Dead Island Review (OnLive)
Review by: Ady Carter
I’m not a big fan of Holidays, perhaps I’m just incapable of relaxing or perhaps it’s because I always worry that something terrible is likely to happen when I’m miles away from home in a strange location. As if to prove my fears Dead Island presents the scenario of a bunch of people enjoying a holiday on the fictional island of Banoi only to wake up after a “few” drinks and discover themselves in the middle of a Zombie filled nightmare. Perhaps best described as a melee-heavy first person survival horror game, Dead Island is a distant cousin of Resident Evil and really not as similar to Left 4 Dead as people seem to assume. To my mind Dead Island draws very heavily from Borderlands; the inventory, quest and to a large degree the wider gameplay systems remind me very much so of my time spent on Pandora. This really is no bad thing.
I don’t really want to delve too deeply into the plotline of the game, mainly as I really enjoyed it and the chances of me spoiling it inadvertently are probably quite high. Let me just tell you it’s fun, amusing and surprisingly grounded in real life in places (especially if you’re familiar with diseases related to cannibalism!) The basic premise as mentioned earlier involves waking up a little hung over and having to deal with zombies while helping out other survivors; you have a choice of player characters from a pool of four pretty stereotypical characters each with their own specific areas of expertise ranging from firearms through to being really good at swinging baseball bats. The characters all have different talent trees enabling you to further customise them to your liking.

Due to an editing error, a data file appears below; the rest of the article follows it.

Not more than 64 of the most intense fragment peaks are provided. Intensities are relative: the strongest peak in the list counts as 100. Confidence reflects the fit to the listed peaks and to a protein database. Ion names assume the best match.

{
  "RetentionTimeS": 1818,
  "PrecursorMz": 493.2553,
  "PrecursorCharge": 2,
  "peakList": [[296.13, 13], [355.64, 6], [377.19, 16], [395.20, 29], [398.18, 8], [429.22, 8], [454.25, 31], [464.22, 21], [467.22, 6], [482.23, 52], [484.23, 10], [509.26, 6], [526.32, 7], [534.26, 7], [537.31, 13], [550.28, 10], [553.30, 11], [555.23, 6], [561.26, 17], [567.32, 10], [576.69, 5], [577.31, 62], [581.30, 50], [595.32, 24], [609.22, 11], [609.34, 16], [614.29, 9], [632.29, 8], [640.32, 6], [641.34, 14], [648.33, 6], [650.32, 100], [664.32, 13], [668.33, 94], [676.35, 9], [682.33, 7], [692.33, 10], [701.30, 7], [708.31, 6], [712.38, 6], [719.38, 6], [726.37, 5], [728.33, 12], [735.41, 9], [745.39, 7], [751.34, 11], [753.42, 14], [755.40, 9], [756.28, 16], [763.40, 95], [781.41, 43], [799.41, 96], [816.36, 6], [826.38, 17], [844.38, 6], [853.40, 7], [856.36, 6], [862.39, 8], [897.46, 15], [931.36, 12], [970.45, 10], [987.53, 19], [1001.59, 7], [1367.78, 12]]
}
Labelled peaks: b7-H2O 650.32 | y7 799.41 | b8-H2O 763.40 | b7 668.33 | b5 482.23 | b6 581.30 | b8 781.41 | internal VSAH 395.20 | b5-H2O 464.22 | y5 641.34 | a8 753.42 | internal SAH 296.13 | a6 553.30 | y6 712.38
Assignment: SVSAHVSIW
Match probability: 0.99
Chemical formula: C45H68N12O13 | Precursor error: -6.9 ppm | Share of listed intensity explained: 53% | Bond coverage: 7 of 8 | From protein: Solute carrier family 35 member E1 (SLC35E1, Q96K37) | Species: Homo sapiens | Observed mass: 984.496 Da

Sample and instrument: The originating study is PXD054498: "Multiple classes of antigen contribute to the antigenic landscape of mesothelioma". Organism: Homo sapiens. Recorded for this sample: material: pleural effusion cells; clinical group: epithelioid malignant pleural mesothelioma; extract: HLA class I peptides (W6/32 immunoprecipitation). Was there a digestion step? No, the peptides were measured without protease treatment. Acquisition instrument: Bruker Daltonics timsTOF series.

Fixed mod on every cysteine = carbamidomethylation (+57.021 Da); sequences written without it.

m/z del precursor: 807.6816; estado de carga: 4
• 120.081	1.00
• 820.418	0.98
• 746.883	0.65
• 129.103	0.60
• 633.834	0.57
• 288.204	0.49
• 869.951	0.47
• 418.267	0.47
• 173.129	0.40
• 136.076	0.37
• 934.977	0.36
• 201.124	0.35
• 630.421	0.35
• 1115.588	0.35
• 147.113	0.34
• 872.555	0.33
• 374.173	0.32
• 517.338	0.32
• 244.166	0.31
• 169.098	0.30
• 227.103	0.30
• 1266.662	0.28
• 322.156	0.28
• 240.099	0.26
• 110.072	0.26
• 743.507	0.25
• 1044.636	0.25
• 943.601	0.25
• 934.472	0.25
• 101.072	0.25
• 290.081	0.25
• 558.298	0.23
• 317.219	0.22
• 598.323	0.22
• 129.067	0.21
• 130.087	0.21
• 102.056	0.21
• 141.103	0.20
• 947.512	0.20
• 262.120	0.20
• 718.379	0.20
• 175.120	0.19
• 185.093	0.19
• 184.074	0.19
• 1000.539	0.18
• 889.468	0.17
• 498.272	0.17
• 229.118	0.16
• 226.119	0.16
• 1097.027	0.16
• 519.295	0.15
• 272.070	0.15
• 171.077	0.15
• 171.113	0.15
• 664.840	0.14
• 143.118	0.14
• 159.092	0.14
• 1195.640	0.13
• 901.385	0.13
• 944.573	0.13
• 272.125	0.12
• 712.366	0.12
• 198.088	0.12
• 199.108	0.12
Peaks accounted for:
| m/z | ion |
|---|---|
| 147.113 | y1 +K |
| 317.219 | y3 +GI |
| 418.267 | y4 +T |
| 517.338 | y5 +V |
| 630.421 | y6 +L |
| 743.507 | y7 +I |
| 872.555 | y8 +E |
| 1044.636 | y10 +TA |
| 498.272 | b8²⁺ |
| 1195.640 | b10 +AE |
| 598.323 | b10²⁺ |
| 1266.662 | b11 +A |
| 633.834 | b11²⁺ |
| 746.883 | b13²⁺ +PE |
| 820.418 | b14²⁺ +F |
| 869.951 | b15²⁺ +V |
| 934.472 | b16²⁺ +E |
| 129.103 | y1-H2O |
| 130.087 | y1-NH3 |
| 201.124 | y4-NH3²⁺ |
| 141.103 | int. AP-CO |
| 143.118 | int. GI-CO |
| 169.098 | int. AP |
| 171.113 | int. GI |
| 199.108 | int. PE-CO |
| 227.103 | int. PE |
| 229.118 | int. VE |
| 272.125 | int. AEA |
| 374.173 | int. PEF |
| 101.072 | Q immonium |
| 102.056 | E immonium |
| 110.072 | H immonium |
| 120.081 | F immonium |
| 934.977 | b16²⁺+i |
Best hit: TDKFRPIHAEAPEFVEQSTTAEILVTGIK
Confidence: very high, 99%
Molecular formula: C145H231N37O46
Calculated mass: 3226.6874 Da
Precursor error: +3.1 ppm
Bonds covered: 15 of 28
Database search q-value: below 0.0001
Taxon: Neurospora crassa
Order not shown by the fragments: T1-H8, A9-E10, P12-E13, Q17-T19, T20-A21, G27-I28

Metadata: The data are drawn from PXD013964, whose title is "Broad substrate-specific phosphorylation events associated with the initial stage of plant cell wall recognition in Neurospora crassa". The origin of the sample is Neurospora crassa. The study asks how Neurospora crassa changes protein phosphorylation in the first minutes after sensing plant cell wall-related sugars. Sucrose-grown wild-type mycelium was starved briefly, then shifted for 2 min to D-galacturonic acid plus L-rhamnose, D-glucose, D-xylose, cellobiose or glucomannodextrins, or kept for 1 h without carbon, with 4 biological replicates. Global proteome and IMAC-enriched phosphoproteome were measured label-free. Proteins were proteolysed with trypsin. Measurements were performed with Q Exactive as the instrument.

The basic gameplay itself is pretty much as you’d expect. You hack, slash and generally dodge you way through hordes of undead and various other unfriendly mutations in order to survive and assist the people you run into in their quests for survival (or their desire to get a lost Teddy Bear returned!) The game is broken into four distinct acts, each consisting of one main new area while still needing you to backtrack around places you’ve already visited. I spent the majority of my time in the game playing it cooperatively with other people. Dead Island features what to me is a really cool way of handling the co-op; the game constantly checks for other players near where you are and you can, with the press of a single button, instantly join each other and continue together in your fight for survival. I found this really handy as 90% of the time chances were if someone was in the same place as me then we were doing the same quests and two (or four!) players are certainly better than one. Having someone to watch your back on the crowded streets of Act II is a very, very wise plan! It’s worth noting that your character can hop in and out of as many games as you want or simply continue along solo, your character progression comes with you, and the game offers the option to scale enemies depending on your level in multiplayer games so you can play with differently-levelled friends and all still have a challenging time.